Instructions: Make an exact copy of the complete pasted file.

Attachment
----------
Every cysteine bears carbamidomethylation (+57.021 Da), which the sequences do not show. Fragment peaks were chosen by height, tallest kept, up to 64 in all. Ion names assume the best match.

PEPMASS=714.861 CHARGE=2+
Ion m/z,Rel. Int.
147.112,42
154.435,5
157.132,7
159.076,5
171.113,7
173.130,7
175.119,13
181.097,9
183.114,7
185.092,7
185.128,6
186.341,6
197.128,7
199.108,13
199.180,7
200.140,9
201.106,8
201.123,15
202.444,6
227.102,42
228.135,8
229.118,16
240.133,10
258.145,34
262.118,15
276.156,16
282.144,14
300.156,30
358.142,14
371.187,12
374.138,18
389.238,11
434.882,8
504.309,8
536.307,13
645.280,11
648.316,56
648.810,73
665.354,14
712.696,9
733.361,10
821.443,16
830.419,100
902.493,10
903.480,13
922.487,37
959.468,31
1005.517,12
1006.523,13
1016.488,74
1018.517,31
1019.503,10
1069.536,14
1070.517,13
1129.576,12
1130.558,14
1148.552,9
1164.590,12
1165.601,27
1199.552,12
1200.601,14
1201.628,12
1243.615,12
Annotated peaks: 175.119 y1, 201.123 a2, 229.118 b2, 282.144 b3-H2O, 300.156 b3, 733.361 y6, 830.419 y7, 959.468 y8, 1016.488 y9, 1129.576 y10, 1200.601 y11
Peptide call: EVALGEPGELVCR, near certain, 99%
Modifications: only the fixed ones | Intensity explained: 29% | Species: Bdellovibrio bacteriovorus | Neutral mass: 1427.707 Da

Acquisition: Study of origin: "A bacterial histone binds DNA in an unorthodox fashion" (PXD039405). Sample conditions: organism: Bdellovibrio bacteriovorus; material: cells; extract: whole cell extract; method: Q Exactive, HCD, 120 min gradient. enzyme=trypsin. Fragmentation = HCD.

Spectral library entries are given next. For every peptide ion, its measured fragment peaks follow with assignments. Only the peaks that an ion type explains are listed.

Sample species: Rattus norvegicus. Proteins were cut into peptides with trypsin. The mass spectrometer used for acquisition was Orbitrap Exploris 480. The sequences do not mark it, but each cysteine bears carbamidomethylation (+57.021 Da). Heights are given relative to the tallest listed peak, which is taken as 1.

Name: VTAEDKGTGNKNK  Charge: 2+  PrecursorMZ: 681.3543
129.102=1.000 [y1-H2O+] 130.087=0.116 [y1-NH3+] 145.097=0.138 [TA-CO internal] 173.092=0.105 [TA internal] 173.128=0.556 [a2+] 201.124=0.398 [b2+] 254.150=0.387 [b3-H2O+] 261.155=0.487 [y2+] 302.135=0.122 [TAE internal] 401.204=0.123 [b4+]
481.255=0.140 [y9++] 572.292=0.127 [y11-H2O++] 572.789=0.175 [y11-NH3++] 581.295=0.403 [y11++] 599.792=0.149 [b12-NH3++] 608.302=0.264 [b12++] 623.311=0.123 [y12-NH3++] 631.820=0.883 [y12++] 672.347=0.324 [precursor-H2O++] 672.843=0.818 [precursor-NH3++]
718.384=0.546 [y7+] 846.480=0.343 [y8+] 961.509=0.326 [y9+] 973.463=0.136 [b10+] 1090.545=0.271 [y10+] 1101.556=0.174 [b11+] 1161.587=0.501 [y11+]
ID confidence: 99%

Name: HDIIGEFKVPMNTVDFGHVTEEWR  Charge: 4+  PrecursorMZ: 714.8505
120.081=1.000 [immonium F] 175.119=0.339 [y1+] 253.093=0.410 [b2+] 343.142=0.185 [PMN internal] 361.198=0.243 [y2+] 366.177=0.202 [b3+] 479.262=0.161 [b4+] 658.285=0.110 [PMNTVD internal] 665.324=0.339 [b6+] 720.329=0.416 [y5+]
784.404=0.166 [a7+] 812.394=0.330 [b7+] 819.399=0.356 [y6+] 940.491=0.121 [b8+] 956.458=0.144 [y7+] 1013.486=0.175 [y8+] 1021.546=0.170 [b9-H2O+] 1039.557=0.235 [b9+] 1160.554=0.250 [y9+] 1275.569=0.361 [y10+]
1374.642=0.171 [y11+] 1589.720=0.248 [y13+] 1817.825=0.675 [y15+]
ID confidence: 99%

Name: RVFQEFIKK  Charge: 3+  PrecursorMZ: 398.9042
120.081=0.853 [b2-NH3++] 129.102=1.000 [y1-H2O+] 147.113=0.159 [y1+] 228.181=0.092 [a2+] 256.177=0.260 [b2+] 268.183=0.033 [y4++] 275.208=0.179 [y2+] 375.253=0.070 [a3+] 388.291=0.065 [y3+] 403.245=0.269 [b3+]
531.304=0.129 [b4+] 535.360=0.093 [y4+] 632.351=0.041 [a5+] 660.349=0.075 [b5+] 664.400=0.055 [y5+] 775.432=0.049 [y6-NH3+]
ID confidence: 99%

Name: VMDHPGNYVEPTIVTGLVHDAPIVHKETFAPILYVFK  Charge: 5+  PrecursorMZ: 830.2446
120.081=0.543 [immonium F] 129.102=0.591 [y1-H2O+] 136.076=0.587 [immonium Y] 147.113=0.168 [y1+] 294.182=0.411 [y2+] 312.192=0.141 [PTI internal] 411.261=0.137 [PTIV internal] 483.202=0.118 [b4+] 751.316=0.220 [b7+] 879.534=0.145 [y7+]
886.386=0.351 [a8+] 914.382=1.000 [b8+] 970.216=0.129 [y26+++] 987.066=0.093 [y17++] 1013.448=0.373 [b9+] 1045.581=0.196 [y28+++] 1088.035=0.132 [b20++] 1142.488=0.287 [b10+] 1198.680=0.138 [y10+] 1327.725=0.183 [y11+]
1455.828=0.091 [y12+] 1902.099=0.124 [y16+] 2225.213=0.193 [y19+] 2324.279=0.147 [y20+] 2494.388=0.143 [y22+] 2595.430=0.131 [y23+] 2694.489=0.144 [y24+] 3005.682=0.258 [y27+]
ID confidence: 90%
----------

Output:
Every cysteine bears carbamidomethylation (+57.021 Da), which the sequences do not show. Fragment peaks were chosen by height, tallest kept, up to 64 in all. Ion names assume the best match.

PEPMASS=714.861 CHARGE=2+
Ion m/z,Rel. Int.
147.112,42
154.435,5
157.132,7
159.076,5
171.113,7
173.130,7
175.119,13
181.097,9
183.114,7
185.092,7
185.128,6
186.341,6
197.128,7
199.108,13
199.180,7
200.140,9
201.106,8
201.123,15
202.444,6
227.102,42
228.135,8
229.118,16
240.133,10
258.145,34
262.118,15
276.156,16
282.144,14
300.156,30
358.142,14
371.187,12
374.138,18
389.238,11
434.882,8
504.309,8
536.307,13
645.280,11
648.316,56
648.810,73
665.354,14
712.696,9
733.361,10
821.443,16
830.419,100
902.493,10
903.480,13
922.487,37
959.468,31
1005.517,12
1006.523,13
1016.488,74
1018.517,31
1019.503,10
1069.536,14
1070.517,13
1129.576,12
1130.558,14
1148.552,9
1164.590,12
1165.601,27
1199.552,12
1200.601,14
1201.628,12
1243.615,12
Annotated peaks: 175.119 y1, 201.123 a2, 229.118 b2, 282.144 b3-H2O, 300.156 b3, 733.361 y6, 830.419 y7, 959.468 y8, 1016.488 y9, 1129.576 y10, 1200.601 y11
Peptide call: EVALGEPGELVCR, near certain, 99%
Modifications: only the fixed ones | Intensity explained: 29% | Species: Bdellovibrio bacteriovorus | Neutral mass: 1427.707 Da

Acquisition: Study of origin: "A bacterial histone binds DNA in an unorthodox fashion" (PXD039405). Sample conditions: organism: Bdellovibrio bacteriovorus; material: cells; extract: whole cell extract; method: Q Exactive, HCD, 120 min gradient. enzyme=trypsin. Fragmentation = HCD.

Spectral library entries are given next. For every peptide ion, its measured fragment peaks follow with assignments. Only the peaks that an ion type explains are listed.

Sample species: Rattus norvegicus. Proteins were cut into peptides with trypsin. The mass spectrometer used for acquisition was Orbitrap Exploris 480. The sequences do not mark it, but each cysteine bears carbamidomethylation (+57.021 Da). Heights are given relative to the tallest listed peak, which is taken as 1.

Name: VTAEDKGTGNKNK  Charge: 2+  PrecursorMZ: 681.3543
129.102=1.000 [y1-H2O+] 130.087=0.116 [y1-NH3+] 145.097=0.138 [TA-CO internal] 173.092=0.105 [TA internal] 173.128=0.556 [a2+] 201.124=0.398 [b2+] 254.150=0.387 [b3-H2O+] 261.155=0.487 [y2+] 302.135=0.122 [TAE internal] 401.204=0.123 [b4+]
481.255=0.140 [y9++] 572.292=0.127 [y11-H2O++] 572.789=0.175 [y11-NH3++] 581.295=0.403 [y11++] 599.792=0.149 [b12-NH3++] 608.302=0.264 [b12++] 623.311=0.123 [y12-NH3++] 631.820=0.883 [y12++] 672.347=0.324 [precursor-H2O++] 672.843=0.818 [precursor-NH3++]
718.384=0.546 [y7+] 846.480=0.343 [y8+] 961.509=0.326 [y9+] 973.463=0.136 [b10+] 1090.545=0.271 [y10+] 1101.556=0.174 [b11+] 1161.587=0.501 [y11+]
ID confidence: 99%

Name: HDIIGEFKVPMNTVDFGHVTEEWR  Charge: 4+  PrecursorMZ: 714.8505
120.081=1.000 [immonium F] 175.119=0.339 [y1+] 253.093=0.410 [b2+] 343.142=0.185 [PMN internal] 361.198=0.243 [y2+] 366.177=0.202 [b3+] 479.262=0.161 [b4+] 658.285=0.110 [PMNTVD internal] 665.324=0.339 [b6+] 720.329=0.416 [y5+]
784.404=0.166 [a7+] 812.394=0.330 [b7+] 819.399=0.356 [y6+] 940.491=0.121 [b8+] 956.458=0.144 [y7+] 1013.486=0.175 [y8+] 1021.546=0.170 [b9-H2O+] 1039.557=0.235 [b9+] 1160.554=0.250 [y9+] 1275.569=0.361 [y10+]
1374.642=0.171 [y11+] 1589.720=0.248 [y13+] 1817.825=0.675 [y15+]
ID confidence: 99%

Name: RVFQEFIKK  Charge: 3+  PrecursorMZ: 398.9042
120.081=0.853 [b2-NH3++] 129.102=1.000 [y1-H2O+] 147.113=0.159 [y1+] 228.181=0.092 [a2+] 256.177=0.260 [b2+] 268.183=0.033 [y4++] 275.208=0.179 [y2+] 375.253=0.070 [a3+] 388.291=0.065 [y3+] 403.245=0.269 [b3+]
531.304=0.129 [b4+] 535.360=0.093 [y4+] 632.351=0.041 [a5+] 660.349=0.075 [b5+] 664.400=0.055 [y5+] 775.432=0.049 [y6-NH3+]
ID confidence: 99%

Name: VMDHPGNYVEPTIVTGLVHDAPIVHKETFAPILYVFK  Charge: 5+  PrecursorMZ: 830.2446
120.081=0.543 [immonium F] 129.102=0.591 [y1-H2O+] 136.076=0.587 [immonium Y] 147.113=0.168 [y1+] 294.182=0.411 [y2+] 312.192=0.141 [PTI internal] 411.261=0.137 [PTIV internal] 483.202=0.118 [b4+] 751.316=0.220 [b7+] 879.534=0.145 [y7+]
886.386=0.351 [a8+] 914.382=1.000 [b8+] 970.216=0.129 [y26+++] 987.066=0.093 [y17++] 1013.448=0.373 [b9+] 1045.581=0.196 [y28+++] 1088.035=0.132 [b20++] 1142.488=0.287 [b10+] 1198.680=0.138 [y10+] 1327.725=0.183 [y11+]
1455.828=0.091 [y12+] 1902.099=0.124 [y16+] 2225.213=0.193 [y19+] 2324.279=0.147 [y20+] 2494.388=0.143 [y22+] 2595.430=0.131 [y23+] 2694.489=0.144 [y24+] 3005.682=0.258 [y27+]
ID confidence: 90%